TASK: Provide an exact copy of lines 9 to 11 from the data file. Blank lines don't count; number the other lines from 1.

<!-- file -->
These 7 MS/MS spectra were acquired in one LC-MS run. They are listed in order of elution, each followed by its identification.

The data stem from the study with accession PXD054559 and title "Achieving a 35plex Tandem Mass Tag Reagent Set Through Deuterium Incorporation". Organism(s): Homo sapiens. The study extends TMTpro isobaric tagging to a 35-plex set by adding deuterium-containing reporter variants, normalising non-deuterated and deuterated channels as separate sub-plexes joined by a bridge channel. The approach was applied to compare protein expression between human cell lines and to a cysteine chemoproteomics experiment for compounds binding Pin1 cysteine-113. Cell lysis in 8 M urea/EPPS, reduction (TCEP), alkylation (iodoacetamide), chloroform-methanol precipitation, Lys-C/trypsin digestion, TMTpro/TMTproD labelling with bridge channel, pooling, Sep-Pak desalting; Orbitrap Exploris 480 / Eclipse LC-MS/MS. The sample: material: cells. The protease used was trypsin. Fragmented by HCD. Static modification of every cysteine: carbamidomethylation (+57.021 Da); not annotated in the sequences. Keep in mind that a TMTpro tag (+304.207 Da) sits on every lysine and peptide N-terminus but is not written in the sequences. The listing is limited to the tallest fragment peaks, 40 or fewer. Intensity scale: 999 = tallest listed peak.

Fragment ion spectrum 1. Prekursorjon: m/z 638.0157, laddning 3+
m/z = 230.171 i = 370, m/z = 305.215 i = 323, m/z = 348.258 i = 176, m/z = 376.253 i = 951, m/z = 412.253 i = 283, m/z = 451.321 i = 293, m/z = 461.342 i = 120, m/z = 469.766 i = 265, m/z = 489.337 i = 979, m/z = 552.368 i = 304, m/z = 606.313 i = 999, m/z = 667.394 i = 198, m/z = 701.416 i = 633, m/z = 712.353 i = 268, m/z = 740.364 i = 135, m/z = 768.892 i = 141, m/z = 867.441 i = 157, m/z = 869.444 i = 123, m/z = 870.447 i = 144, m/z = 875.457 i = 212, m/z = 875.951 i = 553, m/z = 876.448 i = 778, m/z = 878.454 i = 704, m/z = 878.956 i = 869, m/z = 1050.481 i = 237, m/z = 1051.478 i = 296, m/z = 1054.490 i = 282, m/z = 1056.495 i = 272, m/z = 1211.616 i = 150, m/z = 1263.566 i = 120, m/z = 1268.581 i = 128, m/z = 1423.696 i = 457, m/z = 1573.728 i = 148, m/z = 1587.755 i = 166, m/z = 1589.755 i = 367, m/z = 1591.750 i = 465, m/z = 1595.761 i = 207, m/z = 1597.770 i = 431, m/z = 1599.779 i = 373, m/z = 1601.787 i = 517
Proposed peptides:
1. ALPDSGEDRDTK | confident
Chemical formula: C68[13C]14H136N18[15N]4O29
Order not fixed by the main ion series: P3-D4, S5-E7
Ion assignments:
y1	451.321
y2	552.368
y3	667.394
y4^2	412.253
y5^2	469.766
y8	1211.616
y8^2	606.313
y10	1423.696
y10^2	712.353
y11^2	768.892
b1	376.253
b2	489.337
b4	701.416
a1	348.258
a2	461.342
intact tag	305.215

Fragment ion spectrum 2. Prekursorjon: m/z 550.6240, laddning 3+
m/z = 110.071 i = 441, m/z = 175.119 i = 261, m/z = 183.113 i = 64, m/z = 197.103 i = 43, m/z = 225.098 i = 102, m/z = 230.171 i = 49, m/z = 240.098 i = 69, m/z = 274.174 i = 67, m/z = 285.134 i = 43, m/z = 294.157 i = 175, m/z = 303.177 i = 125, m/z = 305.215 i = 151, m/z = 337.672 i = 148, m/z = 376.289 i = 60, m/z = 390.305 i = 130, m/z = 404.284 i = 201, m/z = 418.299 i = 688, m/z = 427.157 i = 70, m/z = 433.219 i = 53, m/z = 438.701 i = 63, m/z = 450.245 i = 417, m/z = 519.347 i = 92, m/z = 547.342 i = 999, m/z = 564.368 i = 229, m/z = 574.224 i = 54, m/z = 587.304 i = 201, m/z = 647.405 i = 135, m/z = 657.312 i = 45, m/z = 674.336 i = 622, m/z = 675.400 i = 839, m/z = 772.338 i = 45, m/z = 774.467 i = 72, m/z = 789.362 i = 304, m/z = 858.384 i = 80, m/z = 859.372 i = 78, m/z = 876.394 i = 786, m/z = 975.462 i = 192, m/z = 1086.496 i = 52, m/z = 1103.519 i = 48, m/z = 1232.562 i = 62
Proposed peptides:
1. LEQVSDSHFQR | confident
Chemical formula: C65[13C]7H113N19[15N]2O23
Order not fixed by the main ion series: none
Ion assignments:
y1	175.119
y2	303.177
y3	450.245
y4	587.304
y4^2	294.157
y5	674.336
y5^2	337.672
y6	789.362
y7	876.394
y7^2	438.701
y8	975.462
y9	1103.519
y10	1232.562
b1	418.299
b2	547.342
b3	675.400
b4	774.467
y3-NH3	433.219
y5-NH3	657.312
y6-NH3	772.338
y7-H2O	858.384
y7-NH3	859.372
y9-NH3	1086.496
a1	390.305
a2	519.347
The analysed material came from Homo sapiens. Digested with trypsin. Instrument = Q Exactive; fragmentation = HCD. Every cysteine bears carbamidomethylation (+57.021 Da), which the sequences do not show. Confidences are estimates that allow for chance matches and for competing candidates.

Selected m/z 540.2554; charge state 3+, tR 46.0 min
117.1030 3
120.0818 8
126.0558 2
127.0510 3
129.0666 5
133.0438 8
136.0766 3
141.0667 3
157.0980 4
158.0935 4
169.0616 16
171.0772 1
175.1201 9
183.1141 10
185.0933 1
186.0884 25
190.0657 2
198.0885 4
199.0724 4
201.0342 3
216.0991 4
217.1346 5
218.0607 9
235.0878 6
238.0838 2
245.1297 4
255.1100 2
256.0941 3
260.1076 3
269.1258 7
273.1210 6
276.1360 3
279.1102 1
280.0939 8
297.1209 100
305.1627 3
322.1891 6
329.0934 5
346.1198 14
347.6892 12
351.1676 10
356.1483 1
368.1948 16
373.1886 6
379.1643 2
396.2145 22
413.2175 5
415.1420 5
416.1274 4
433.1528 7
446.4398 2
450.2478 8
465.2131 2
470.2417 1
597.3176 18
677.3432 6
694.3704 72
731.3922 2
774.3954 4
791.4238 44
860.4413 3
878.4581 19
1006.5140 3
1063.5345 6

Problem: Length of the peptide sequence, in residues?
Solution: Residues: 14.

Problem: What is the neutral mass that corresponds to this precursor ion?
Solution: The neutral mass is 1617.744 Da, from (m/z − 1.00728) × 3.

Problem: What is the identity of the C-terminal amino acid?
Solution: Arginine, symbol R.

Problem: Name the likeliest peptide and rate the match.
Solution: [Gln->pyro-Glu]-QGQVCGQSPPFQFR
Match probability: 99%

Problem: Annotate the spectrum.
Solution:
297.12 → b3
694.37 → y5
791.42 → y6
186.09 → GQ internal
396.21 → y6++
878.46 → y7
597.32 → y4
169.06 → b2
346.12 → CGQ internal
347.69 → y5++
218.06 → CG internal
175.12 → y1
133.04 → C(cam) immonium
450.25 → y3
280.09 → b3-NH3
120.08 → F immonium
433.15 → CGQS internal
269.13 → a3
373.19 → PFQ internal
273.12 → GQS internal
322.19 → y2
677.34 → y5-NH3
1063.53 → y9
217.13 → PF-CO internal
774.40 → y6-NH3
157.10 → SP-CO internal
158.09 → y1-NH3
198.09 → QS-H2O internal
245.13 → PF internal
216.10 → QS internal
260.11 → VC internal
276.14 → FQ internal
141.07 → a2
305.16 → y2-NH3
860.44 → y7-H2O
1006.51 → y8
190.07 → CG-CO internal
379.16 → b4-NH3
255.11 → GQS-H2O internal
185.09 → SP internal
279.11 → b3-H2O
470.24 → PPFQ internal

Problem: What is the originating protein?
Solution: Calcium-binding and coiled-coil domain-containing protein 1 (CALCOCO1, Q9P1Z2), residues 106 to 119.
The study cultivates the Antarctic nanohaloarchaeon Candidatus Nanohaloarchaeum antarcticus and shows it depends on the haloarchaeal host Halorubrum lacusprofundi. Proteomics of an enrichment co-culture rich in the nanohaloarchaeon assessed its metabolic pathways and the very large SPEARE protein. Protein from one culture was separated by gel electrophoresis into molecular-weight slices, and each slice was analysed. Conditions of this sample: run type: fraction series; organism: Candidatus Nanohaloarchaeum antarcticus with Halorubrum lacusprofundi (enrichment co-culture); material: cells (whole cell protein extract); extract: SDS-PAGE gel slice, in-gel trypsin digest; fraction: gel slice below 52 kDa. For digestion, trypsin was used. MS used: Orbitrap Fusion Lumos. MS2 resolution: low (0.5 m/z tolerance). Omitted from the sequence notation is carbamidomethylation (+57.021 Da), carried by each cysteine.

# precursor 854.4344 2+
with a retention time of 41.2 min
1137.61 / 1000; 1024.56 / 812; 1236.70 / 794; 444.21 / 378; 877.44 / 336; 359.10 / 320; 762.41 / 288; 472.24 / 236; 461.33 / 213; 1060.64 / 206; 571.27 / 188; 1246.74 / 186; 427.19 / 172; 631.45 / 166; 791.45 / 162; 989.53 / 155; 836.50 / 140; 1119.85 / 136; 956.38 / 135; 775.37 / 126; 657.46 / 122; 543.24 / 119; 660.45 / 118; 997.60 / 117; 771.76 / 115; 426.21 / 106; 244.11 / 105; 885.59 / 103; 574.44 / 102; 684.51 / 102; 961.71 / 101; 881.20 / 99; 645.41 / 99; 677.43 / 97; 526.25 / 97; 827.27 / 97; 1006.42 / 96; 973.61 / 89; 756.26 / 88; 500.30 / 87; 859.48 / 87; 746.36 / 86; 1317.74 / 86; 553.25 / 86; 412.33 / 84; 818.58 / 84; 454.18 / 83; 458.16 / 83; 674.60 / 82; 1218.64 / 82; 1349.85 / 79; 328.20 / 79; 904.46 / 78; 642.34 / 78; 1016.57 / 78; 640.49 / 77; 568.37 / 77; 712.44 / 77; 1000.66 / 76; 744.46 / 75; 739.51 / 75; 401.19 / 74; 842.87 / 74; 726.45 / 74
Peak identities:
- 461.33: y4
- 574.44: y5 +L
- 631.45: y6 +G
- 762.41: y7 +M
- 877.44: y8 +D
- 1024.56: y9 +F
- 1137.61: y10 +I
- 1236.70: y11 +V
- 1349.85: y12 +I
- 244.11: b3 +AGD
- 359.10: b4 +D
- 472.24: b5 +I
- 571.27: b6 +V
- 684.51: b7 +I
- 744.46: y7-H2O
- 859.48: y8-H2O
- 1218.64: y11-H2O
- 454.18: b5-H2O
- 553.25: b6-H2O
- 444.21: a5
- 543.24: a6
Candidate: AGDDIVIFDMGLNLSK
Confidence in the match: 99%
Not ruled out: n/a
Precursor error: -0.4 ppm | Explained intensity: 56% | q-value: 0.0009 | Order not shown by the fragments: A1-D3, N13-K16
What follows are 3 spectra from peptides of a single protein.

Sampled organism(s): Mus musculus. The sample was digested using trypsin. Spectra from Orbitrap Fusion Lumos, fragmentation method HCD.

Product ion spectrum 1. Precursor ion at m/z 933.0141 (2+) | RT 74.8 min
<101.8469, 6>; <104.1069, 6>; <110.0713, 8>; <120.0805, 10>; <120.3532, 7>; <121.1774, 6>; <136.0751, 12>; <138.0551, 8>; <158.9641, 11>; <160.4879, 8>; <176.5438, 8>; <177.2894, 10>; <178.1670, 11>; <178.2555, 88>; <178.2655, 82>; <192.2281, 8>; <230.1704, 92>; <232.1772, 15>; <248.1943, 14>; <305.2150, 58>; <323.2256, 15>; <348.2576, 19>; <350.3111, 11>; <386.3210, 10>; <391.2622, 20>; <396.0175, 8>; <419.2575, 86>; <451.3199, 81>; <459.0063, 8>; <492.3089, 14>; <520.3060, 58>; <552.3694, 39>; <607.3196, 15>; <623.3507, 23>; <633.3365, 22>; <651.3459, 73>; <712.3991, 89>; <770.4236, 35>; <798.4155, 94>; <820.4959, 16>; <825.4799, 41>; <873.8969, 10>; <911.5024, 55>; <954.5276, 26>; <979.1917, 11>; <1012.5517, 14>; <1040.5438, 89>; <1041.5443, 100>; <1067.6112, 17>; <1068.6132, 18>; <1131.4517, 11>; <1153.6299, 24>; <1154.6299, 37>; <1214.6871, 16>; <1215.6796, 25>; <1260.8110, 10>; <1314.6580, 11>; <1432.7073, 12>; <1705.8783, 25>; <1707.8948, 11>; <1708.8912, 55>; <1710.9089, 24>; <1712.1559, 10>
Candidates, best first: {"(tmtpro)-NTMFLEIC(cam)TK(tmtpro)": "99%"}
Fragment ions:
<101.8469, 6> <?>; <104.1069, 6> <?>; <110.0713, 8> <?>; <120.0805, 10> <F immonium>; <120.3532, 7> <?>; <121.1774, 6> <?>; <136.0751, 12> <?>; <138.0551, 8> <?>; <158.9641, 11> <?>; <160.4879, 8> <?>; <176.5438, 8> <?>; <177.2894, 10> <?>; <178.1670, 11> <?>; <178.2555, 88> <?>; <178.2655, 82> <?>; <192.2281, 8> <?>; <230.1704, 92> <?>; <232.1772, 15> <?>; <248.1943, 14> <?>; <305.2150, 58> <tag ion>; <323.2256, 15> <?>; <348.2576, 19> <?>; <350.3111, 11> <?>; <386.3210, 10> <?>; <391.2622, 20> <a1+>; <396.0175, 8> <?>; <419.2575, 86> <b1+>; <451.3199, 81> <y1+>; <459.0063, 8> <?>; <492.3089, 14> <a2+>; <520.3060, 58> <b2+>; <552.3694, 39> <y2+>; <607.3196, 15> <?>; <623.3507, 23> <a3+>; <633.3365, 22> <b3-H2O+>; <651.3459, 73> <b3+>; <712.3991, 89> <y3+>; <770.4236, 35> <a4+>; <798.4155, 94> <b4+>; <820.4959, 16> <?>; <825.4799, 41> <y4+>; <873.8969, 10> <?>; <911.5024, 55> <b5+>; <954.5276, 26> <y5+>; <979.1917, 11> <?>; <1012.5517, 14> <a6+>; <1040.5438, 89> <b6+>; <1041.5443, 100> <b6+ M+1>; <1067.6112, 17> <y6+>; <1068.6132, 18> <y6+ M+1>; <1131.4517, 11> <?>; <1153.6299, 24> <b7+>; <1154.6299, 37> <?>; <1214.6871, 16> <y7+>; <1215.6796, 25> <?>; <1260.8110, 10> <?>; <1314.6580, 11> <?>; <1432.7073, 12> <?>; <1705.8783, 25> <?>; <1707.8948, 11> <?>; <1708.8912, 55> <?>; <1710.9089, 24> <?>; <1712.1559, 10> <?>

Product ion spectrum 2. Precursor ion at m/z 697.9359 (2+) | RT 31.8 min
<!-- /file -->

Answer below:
Ion assignments:
y1	451.321
y2	552.368